11 May 2023

Experiencing Kintsugi Gold Repair

"Kintsugi" is a Japanese art of repairing broken pottery, glass, lacquerware, and other items with a special type of lacquer. It has gained popularity not only for its practical and artistic value, but also for its environmentally friendly approach of reusing broken objects and its spiritual value of finding beauty in imperfection, such as the philosophy of Wabi-Sabi.

In Japan, lacquer has been used to repair various items for a long time, but it was mainly repaired with the same color of lacquer for everyday items. It is said that kintsugi, which involves repairing items beautifully, started during the time of tea ceremonies in the Muromachi period (c. 1336-1573). The repaired parts of the broken items were called "Keshiki (scenery)," and they were very much enjoyed and appreciated. If the Keshiki was beautifully done, the value of the item would increase more than an unbroken one, which shows how highly the artistry of kintsugi was valued.

In the Musubi Lab office, we wanted to try kintsugi not only to repair our broken dishes, but also to feel closer to the culture and history behind it. We also receive many inquiries from our customers about kintsugi, so we wanted to learn more about it as part of our dish care knowledge and share it with our readers.


  • About the Kintsugi Workshop
  • How To Do Kintsugi
  • What We Thought

About the Kintsugi Workshop

We invited Ayaka Yanagisawa to our office. She studied design in college and worked for a general company before becoming a freelance graphic designer. In addition to her work, she also holds kintsugi workshops in Tokyo and Yokohama.

The dishes we're repairing are actually ones our staff members used at home. They're all very dear to us, but unfortunately, they chipped or broke and became unusable.

For this kintsugi workshop, we're using "Shin-urushi (new lacquer)," a synthetic material made from plants that's cheaper than traditional lacquer and dries quickly. It's a popular material for kintsugi nowadays due to its lower price and reduced risk of allergic reactions. While it's a simplified version of the traditional method that takes about a month using real lacquer, it's perfect for beginners to learn the basics of kintsugi.

How To Do Kintsugi

Now, let's take a look at the actual workshop!

First, apply instant adhesive to the chipped area and fix it with masking tape. It is important to think about the order in which to attach the pieces and fit them together like a puzzle.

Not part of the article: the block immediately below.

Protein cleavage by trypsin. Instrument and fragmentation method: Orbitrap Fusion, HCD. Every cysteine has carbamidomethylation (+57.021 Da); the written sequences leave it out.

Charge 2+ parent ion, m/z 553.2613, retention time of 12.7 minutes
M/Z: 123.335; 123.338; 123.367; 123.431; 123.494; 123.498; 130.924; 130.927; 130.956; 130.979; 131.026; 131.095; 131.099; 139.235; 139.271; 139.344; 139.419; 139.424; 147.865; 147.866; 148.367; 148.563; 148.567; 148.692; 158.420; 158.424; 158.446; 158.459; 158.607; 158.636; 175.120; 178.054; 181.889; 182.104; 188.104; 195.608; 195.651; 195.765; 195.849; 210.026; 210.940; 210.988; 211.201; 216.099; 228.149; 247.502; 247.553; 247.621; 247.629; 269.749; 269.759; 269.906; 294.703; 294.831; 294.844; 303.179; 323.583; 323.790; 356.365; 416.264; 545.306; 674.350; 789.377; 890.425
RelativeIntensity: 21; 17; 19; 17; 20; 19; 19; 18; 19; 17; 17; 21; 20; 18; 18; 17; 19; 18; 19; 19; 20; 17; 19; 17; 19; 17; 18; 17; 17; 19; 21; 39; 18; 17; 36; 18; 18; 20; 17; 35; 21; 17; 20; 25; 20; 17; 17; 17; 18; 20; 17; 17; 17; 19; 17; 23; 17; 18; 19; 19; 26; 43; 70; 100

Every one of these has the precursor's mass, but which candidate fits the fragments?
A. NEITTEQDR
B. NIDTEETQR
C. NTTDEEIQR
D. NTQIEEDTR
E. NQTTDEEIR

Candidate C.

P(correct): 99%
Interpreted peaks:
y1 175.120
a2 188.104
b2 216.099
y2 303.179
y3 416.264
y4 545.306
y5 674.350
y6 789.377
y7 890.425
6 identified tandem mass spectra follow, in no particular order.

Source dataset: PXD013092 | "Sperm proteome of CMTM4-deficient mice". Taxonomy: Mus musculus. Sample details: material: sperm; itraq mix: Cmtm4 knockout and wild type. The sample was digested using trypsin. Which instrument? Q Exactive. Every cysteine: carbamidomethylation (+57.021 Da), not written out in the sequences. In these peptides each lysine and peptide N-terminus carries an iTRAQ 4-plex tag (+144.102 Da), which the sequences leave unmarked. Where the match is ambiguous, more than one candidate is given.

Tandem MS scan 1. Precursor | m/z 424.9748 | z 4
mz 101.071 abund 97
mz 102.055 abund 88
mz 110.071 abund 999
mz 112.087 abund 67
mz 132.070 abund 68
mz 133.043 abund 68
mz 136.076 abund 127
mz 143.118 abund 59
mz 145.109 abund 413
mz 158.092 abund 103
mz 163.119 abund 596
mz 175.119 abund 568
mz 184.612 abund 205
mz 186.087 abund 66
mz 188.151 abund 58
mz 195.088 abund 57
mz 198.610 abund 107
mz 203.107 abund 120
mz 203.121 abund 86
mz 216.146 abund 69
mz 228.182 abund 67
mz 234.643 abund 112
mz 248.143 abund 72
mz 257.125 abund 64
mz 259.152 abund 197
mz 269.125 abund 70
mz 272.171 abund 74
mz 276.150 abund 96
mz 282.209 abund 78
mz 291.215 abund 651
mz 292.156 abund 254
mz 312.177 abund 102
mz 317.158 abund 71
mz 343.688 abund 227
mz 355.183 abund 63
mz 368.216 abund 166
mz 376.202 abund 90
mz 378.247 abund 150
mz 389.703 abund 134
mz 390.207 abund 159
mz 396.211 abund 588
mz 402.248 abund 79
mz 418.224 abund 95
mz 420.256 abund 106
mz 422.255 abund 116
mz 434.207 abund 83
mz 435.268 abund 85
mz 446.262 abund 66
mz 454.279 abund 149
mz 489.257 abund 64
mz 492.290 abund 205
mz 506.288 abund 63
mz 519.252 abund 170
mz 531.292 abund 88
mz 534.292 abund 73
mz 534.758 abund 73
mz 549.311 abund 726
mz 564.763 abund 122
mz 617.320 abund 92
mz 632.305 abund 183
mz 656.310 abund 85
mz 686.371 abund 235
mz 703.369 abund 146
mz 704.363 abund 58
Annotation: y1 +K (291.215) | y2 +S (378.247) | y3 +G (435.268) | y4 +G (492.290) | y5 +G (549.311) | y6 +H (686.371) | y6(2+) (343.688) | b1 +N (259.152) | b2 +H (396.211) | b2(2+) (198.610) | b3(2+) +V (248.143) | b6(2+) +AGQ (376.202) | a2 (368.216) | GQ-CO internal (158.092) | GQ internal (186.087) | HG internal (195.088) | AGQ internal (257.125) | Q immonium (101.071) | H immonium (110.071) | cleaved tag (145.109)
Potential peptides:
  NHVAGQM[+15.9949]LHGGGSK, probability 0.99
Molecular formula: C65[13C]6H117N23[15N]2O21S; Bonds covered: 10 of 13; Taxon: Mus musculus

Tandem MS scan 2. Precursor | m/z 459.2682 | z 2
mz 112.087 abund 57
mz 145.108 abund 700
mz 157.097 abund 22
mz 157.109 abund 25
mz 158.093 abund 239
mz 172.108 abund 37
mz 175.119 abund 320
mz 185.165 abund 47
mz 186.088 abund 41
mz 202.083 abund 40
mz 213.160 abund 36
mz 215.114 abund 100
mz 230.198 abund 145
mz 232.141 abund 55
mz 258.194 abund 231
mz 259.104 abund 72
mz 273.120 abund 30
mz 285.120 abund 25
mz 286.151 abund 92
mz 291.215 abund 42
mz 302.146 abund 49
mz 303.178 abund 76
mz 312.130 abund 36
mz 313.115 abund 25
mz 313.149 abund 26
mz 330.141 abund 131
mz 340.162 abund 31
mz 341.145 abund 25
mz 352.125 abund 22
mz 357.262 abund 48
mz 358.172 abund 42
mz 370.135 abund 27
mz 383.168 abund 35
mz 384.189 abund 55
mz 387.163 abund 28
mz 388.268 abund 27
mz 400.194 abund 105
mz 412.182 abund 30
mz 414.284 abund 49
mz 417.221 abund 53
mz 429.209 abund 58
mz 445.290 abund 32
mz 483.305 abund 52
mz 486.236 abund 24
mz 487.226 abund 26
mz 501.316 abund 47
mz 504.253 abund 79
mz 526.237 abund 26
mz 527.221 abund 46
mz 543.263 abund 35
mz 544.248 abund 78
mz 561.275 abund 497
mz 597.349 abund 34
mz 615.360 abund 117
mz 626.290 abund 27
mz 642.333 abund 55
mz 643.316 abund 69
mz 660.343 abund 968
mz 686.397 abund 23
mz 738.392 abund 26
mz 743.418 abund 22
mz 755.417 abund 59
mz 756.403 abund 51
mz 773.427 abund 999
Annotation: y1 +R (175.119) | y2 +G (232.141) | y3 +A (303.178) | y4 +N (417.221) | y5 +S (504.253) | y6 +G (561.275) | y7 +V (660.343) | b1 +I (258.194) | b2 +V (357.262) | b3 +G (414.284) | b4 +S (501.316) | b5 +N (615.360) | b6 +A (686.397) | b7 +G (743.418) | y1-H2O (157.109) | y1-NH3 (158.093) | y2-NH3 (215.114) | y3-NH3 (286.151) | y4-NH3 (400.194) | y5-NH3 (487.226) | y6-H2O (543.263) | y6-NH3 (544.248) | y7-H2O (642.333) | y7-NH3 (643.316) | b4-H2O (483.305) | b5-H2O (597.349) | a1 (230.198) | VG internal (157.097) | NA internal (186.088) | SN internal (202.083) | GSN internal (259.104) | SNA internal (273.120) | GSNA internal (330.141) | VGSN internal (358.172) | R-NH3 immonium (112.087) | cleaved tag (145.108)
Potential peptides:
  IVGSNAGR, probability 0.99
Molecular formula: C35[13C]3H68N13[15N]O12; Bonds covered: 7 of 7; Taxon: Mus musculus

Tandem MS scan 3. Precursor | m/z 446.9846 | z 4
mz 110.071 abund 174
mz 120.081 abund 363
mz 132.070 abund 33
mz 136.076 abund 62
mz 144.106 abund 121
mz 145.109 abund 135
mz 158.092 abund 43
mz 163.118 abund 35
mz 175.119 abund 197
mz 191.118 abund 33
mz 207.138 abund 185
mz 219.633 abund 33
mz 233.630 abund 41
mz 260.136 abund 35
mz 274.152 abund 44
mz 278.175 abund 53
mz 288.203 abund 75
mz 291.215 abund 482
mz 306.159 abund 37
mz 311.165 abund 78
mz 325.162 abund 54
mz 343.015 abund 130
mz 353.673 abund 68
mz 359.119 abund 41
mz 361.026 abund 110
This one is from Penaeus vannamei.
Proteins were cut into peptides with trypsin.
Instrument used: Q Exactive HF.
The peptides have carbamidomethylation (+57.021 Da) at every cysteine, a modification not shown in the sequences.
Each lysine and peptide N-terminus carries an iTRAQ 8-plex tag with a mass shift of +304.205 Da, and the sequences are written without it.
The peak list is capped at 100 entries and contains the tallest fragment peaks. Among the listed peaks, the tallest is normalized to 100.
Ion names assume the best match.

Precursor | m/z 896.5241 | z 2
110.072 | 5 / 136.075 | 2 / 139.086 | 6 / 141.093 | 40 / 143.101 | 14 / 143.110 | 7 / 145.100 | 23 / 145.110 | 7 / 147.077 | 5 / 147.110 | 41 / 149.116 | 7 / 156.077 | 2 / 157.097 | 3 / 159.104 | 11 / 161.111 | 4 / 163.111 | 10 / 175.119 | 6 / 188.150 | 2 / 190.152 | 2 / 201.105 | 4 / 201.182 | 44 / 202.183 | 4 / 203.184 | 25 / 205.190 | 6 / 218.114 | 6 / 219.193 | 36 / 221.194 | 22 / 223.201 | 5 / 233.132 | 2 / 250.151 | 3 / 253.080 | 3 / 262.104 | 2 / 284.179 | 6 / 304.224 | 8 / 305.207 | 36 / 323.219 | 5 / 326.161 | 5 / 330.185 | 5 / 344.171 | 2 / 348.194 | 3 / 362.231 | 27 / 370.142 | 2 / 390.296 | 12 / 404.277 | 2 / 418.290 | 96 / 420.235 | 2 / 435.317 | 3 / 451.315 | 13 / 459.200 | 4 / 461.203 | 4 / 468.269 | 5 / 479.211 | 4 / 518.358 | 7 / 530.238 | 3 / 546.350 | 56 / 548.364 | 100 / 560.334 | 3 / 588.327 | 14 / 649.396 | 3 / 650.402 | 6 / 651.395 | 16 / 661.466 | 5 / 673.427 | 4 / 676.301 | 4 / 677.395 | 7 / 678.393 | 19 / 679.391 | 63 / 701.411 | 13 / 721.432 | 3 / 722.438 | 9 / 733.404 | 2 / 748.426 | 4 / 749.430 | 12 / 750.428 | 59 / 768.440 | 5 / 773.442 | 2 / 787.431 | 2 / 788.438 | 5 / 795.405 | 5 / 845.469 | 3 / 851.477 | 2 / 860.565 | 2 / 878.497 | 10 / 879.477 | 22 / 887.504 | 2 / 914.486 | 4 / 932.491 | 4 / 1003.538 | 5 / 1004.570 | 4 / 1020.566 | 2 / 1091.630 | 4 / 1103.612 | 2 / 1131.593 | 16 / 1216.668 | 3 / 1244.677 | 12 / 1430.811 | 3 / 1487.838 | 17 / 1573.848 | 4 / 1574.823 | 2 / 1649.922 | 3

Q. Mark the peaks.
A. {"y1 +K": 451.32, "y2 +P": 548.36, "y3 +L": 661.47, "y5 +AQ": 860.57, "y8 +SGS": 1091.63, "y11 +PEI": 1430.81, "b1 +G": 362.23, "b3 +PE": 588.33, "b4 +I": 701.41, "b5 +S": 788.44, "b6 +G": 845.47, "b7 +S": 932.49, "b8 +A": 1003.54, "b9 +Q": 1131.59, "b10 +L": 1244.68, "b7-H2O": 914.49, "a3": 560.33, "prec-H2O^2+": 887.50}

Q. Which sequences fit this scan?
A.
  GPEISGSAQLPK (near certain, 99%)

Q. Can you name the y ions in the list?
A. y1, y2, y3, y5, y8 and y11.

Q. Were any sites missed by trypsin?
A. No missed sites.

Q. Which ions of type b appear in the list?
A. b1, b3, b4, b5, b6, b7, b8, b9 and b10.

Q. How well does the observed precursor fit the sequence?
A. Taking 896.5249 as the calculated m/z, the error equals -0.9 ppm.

Fill the cracks with well-kneaded paste. This is the most time-consuming part of the entire process, as excess paste must be wiped away from unnecessary areas.

Smooth the surface of the paste with sandpaper. Smoothing will give a beautiful finish.

Mix together the lacquer and gold powder, and apply it along the crack. This process requires ventilation. Compared to the previous steps, this one was completed in no time. Ayaka-Sensei (teacher) also prepared silver powder in addition to gold powder, so we were able to add some variation to the color of the plate to match our preference.

After letting it dry for one to two days, the kintsugi is finished. However, the dishes that have undergone kintsugi cannot be used in the microwave or dishwasher. Also, since an adhesive is used, it's better to avoid using it in a way that allows the adhesive surface to come into prolonged contact with food or drinks.

What We Thought

Everyone was able to fix several tablewares in about two hours! Although "Kintsugi" may sound difficult, using "Shin-urushi (new lacquer)" as a material made it easier to handle. Despite being a first-time participant, we were very satisfied with how beautifully we were able to finish our repairing. Staff who participated in the workshop commented that their repaired plates were "made even more beautiful through kintsugi," "happy to be able to use my favorite plate again," and "now feel encouraged to use dishes that they were hesitant to use before because of small cracks or breaks." There's just something special about using tablewares we have repaired ourselves - it makes them even more dear to our hearts.

We will continue to repair the tablewares we handle in the office using kintsugi, and all the staff members will continue to use them with care! If you have a chance, please try your hand at kintsugi.